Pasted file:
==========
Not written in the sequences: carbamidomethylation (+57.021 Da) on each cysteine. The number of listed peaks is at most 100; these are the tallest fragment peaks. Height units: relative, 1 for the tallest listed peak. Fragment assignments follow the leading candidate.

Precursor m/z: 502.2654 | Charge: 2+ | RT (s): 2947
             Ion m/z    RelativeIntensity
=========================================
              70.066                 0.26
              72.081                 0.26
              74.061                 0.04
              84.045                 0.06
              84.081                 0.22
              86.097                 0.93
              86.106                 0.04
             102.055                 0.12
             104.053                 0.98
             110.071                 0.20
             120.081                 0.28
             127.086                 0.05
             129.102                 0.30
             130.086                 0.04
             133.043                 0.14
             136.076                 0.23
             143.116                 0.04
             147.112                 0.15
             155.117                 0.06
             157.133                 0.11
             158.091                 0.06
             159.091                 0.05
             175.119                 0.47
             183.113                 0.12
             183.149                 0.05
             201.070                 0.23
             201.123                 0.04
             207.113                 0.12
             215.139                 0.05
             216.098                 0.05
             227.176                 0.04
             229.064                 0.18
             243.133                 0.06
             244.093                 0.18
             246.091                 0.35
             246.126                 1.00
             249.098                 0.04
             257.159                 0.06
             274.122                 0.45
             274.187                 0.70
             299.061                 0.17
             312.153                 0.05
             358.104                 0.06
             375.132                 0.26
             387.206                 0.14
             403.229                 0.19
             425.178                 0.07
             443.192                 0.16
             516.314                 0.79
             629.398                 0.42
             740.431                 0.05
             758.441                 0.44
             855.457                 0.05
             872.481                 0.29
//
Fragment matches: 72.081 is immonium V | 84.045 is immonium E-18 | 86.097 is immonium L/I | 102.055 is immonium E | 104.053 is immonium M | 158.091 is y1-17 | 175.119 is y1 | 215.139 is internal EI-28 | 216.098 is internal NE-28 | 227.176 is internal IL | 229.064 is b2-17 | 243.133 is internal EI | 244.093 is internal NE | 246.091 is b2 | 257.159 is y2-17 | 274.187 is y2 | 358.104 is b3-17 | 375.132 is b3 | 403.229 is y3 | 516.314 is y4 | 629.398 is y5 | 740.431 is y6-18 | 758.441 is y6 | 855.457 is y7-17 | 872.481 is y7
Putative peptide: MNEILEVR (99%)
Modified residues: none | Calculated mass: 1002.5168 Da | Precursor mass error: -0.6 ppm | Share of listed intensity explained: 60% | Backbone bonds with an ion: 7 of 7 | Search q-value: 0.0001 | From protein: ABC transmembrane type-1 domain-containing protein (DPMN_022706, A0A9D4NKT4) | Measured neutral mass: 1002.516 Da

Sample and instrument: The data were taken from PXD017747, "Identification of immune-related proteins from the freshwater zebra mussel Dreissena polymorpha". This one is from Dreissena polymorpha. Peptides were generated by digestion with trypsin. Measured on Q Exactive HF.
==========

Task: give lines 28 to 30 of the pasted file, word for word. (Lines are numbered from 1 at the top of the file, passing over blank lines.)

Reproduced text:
             183.113                 0.12
             183.149                 0.05
             201.070                 0.23